Trump May Come To Miss Bolton — As the UN Did
This article is from the archive of The New York Sun before the launch of its new website in 2022. The Sun has neither altered nor updated such articles but will seek to correct any errors, mis-categorizations or other problems introduced during transfer.
The chorus of hosannas sure-to-come from Washington in reaction to John Bolton’s departure from the White House reminds me of the sighs of relief at Turtle Bay in December 2006. That’s when the mustachioed American decided to leave the United Nations and forgo an uphill Senate confirmation battle to extend his recess appointment as ambassador to the world body.
As now, the cheering then was misplaced. Just like Mr. Bolton’s approach to national security now, his handling of the United Nations in his 18 months here was based not on slogans and traditions but on recognition of stark realities. The UN, where diplomats and officials were aghast at the mere appearance of the disrupter in their midst, was better for Mr. Bolton’s presence.
In one of his first press conferences, shortly after arriving at Turtle Bay in August 2005, Mr. Bolton laid down the law: America will veto any one-sided Security Council resolution on Israel. Proposals for such resolutions frequently arose before his arrival and gave ulcers to American diplomats that were much less blunt and more, er, diplomatic than Mr. Bolton. After that, anti-Israel initiatives at the Council started to wane, at least during his tenure.
Mr. Bolton went out of his way to defend Israel. In the aftermath of its 2006 war against Hezbollah, diplomats debated a Security Council resolution that would end the hostilities and install a reinforced United Nations peacekeeping contingency in southern Lebanon. According to several Israeli sources, at one point Jerusalem was so eager to end the fighting that it agreed to a French-initiated resolution text.
However, Mr. Bolton, a lawyer by trade, recognized several paragraphs in that text that could well harm the Jewish state’s security. He alerted Jerusalem to the peril and halted all negotiations in New York. The resolution was then amended on his insistence, and only then was approved with America’s — and Israel’s — blessing.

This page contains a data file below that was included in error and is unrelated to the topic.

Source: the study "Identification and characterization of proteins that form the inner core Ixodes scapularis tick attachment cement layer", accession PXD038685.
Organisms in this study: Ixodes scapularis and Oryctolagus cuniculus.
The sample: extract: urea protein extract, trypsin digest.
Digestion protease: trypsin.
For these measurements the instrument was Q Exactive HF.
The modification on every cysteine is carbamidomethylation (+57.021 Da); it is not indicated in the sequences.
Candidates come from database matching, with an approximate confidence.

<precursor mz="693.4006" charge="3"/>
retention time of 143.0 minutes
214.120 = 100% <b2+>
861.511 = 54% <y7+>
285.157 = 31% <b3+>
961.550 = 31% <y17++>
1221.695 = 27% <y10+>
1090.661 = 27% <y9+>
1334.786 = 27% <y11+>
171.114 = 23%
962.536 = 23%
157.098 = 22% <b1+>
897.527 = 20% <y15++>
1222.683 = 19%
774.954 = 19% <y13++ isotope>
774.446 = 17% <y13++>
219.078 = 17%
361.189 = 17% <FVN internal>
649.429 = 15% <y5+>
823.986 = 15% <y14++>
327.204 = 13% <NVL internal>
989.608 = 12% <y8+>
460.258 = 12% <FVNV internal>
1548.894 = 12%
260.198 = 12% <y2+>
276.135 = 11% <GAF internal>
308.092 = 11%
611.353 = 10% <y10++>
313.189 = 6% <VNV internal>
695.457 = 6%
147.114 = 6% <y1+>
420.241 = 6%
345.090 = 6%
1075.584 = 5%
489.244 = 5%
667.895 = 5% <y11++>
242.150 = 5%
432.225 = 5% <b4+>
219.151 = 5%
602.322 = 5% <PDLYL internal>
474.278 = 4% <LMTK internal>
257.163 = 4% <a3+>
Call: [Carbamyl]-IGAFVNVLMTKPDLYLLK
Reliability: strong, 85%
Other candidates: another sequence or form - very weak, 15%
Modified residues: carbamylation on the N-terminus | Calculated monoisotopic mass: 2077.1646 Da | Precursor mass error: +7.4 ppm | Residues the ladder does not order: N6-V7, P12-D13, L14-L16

Mr. Bolton was far from the first American ambassador defending Israel at the UN. Daniel Patrick Moynihan fought against the tag of Zionism as racism and Nikki Haley masterfully presented a compelling case on Israel’s behalf. Mr. Bolton, though, was not only a hawk fighting for the interests of America and its allies. He was also an adept fighter inside Turtle Bay’s bureaucracy .
Which brings me to Mr. Bolton’s most important, but rarely acknowledged, contribution to the UN — confronting the Oil for Food shenanigans. That mushroomed into a full-blown scandal (at times due to strategic press leaking from an American team here that under Mr. Bolton was the most press-friendly in memory.)
Most significant, Mr. Bolton’s team forced the UN to submit to an external probe into the Oil for Food program for Iraq. Led by former Fed Chairman Paul Volcker, it yielded several volumes documenting vast corruption. Afterwards, the late Secretary General, Kofi Annan, said the UN should never again agree to such programs.
The UN was then pushed to assemble a team looking into the heavily corrupt procurement department, followed by several indictments in United States federal court. Under pressure, Turtle Bay’s senior officials were also forced to fill out financial statements annually, to assure no conflicts of interest — a measure undertaken in any modern democracy, but one that was resisted at the UN.
Through all this, Mr. Bolton rarely used the word “reform,” which is cavalierly thrown around Turtle Bay every time something untoward happens. Pie-in-the-sky reform schemes perennially dominate UN talk — like enlarging the Security Council, and specifically its permanent seats, to make it more reflective of the world today than the way it was when the UN was established in the aftermath of World War II.
It will never fly. The permanent members need to approve it and, since it’s bound to usurp the five countries’ power, they never will. It also is not advisable. The 15-member council can barely arrive at significant decisions as is, so how will it do anything if it became, say, a 25-member council?
I once suggested to Mr. Bolton the idea of shrinking the council’s membership to make it seven seats for five rotating members, and two permanent ones: China and America. Good idea, Mr. Bolton said with a wily smile, adding that instead we should have only one permanent member with veto power.
I didn’t need to ask which one.
A true American patriot, Bolton never shied from a good UN food fight, as suggested by the title of his book on that era, “Surrender Is Not An Option.” Historians will forever debate whether his battles truly benefited America and its allies, although I have no doubt they did.
Few observes noticed how, by seeing the UN as it is rather than as it aspired to be, Mr. Bolton benefited the world body itself. It was forced to significantly change some of its bad old ways in the mid-2000s, and became a tad better. No doubt we will find out that President Trump’s White House similarly benefitted from his presence as well.
Image: “The Pirate of Turtle Bay,” Elliott Banfield’s famous cartoon for the Sun.